Although a lot of people live in midtown, it is not considered “neighborhoody.” Another location in leafy Brownstone Brooklyn with that esteemed designation even more clearly demonstrates an inhospitable conceit at the company’s top level.

Blank Street’s mere existence raises a question that was answered more than a decade ago: What should a coffee shop in NYC be? If BS had stayed in trailers, its stated must-haves (“1. much smaller locations (without skimping on culture); 2. investing in technology; 3. quality experience for baristas”) [Sic] would be easier to swallow. But a shop needs to have reasonably comfortable seats, WiFi and a bathroom, even as the first two are mere niceties and the last is only legally required in food service businesses with 20 or more seats and dates later than 1977. It all just adds a little dignity to the whole transaction. 

While its address could fairly be expected to swing cozier, this location has every appearance of intentionally uncomfortable design. The aesthetics are immaterial at this point; each BS is more or less neutrally whatever. This one has a couple of seats outside and some fake potted plants with papery green leaves inside. One small local detail cracks through like a rosebush on the side of the highway; the interlocking black and white floor tiles are identical to what’s underfoot in apartment bathrooms all over this part of the borough.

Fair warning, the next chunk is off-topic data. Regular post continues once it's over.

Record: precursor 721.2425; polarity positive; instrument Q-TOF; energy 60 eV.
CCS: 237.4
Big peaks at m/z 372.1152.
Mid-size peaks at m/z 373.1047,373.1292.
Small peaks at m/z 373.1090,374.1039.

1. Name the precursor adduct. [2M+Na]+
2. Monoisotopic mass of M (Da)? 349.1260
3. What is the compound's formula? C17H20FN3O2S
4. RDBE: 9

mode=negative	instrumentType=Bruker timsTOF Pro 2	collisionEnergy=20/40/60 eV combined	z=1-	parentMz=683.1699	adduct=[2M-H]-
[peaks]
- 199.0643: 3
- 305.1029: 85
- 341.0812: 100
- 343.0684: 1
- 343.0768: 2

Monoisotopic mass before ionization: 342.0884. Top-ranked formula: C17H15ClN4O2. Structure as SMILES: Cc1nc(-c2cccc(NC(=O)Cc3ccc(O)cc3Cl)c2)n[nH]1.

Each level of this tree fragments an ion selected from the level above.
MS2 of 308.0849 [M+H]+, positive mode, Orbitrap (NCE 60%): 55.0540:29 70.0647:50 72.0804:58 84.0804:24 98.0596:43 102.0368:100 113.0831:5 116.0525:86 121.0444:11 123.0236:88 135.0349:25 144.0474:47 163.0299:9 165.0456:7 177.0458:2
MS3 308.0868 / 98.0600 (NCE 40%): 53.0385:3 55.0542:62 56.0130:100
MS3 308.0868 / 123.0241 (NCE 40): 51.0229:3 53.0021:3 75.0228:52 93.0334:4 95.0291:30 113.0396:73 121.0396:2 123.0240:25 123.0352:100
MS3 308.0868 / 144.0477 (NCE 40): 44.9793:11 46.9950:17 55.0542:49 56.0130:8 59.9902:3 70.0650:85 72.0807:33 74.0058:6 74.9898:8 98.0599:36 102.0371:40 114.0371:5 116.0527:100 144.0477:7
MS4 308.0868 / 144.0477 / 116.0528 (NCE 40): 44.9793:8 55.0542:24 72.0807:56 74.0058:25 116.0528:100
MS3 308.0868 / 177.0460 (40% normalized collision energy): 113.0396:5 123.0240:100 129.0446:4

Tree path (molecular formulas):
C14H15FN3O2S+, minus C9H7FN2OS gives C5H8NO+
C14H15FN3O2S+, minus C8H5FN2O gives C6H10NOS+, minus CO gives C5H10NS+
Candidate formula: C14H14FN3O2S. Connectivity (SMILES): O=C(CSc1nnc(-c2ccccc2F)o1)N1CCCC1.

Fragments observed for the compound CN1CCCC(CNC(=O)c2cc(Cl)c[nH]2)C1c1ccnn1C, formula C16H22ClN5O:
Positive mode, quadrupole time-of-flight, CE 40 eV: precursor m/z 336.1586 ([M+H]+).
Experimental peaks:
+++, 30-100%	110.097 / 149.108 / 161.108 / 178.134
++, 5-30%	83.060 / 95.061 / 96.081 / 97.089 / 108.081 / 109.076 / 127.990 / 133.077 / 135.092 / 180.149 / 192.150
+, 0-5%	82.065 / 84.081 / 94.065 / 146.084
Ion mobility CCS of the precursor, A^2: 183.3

None of the seats here (less than 20!) are substantial enough to relax into. Like in midtown, the backs of three stools at a counter that looks out on the sidewalk are too low; the one on an eight-foot banquette is more of a tailbone pillow suggestion. Convince me that the round tables here are not engineered for inconvenience. At about 21 inches high, they’re almost knee-level, just short enough to preclude laptop use or elbow leaning or leg crossing or any function other than supporting a drink. The whole arrangement recalls a car dealership or bank lobby. 

The cappuccino (small, $3.75) is inoffensive. At every location, they’re made on identically programmed machines for consistency. I prefer a little more foam but what’s there is nice and velvety enough, if a little less compact than ideal, and it’s all fairly within the proportions of a cappuccino. Like funk-lovers, there are plenty of people who’ll prefer a manually-pulled espresso drink, but the automation seems necessary given all the distracting WiFi and bathroom-related questions the staff must field from a steady stream of guests. The machinery is also fortuitous in the event of technology disturbances like, say, when Square cuts out and payments must pivot from electronic.

In the absence of answers that speak to what a cafe in NYC should be, there is no reason to enter a Blank Street Coffee. If you do, to save a little trouble: The perennial WiFi network “FBI Van” might be in the air, or a 30-minute trial from a large internet service provider (one hopes); customers might be advised to try the facilities at the Starbucks nearby and bring cash, just in case.


The Vibe: Commissary. 

The Food: Pain D'Avignon, King Street Baking Co, and King David Tacos are among Blank Street’s suppliers. 

The Drinks: Café standards. 

Time Out Tip: A limited-run pumpkin spice latte is among Blank Street’s seasonal fall offerings. 

Blank Street Coffee has several locations in Manhattan and Brooklyn. 

Amber Sutherland-Namako
Written by
Amber Sutherland-Namako